The Inter-American Court of Human Rights charged the Nicaraguan regime with contempt on Monday For not complying with the measures adopted by the organization regarding the release of more than 20 political prisoners.
a) yes, The position adopted by the dictator, Daniel Ortega, and the vice president, Rosario Murillo, is an act of contempt for the binding nature of the decisions issued by the entity, as well as it goes against the international principle of their adherence. Traditional obligations of goodwill, picks up the local newspaper ‘La Prensa’.
The international organization has already moved, in three resolutions, to Nicaragua’s requirement to release prisoners, and has now gone ahead to present the contempt for which it considers the Assembly of the American Organization. blames the Central American nation for State (OAS)..
According to the Nicaraguan Center for Human Rights (SENIDH), There is “no recent precedent” of this Court’s decision to submit to the OAS And it stems from the regime’s “non-compliance” with the resolutions of the International Court of Human Rights.
“For Senidh, this resolution testifies to the commitment of the organizations of the inter-American system to protect the human rights of Nicaragua, a victim of the Ortega-Murillo regime,” Have settled in a message published on your social network.
However, andThe former Nicaraguan ambassador to the OAS, Edgard Parales, a well-known critic of the Daniel Ortega regime, was caught by unidentified persons in front of his home in Managua on Monday. Condemned his wife, Carmen Dolores Cordova.
Cordova told The Associated Press That the 79-year-old former diplomat was about to enter his home that “two men in civilian clothes appeared, took them forcibly in a vehicle and carried them away.”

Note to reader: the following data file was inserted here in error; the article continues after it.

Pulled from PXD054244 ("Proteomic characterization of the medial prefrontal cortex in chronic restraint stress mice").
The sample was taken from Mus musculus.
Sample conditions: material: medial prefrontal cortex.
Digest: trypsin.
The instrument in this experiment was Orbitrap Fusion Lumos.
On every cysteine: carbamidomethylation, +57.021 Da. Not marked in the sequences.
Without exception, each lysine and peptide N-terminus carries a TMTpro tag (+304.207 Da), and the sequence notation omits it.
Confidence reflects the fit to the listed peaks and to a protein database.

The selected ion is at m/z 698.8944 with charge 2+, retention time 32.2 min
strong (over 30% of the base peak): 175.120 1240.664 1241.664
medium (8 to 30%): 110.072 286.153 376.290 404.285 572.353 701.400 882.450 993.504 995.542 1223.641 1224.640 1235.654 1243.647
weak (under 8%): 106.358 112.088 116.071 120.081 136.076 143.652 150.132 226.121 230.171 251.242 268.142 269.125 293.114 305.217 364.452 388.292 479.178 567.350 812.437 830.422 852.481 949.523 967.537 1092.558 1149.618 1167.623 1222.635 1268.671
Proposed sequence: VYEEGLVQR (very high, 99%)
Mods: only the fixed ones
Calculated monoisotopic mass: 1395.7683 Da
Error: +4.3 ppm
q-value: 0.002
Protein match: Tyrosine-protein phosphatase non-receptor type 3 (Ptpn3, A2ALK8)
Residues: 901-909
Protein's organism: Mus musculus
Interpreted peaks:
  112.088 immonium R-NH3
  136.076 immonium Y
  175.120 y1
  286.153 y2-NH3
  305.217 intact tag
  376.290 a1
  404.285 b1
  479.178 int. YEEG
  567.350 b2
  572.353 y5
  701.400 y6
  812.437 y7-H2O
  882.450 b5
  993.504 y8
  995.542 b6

,My husband was kidnapped because (his captors) did not present an arrest warrant or reveal their identity“, he claimed. Parales’ wife is the daughter of the late lawyer Rafael Cordova Rivas, who along with Ortega was part of the first government junta during the Sandinista revolution (1979–1990).
In recent days, Edgard Parrales has criticized Ortega’s decision to withdraw Nicaragua from the OAS in public statements, which he described as “nonsense”.
Parrales was one of four priests who were approved by the Vatican in 1983 to hold public office in the Sandinista regime, The other three, all now deceased, were the poet Ernesto Cardenal, Minister of Culture; His brother Fernando Cardenal, Minister of Education and Minister of Foreign Affairs Miguel D’Ascato. In 1989, Parrales left the priesthood to marry Carmen Cordova.
Following Violet Chamorro’s electoral victory over Ortega (1990), Parales distanced himself from his former allies of the Sandinista Front and grew closer to dissent. Although he is not part of a partisan organization, he is one of the few political analysts not deported from Nicaragua and continues to express highly critical views of the government.
Officials have not yet confirmed or denied information about the capture of the former diplomat.
on November 15, The United States and the United Kingdom announce new sanctions against officials and institutions of the Daniel Ortega regime, following the re-election of the Sandinista leader in elections this month, in an apparent attempt to increase diplomatic pressure.
(with information from Europa Press)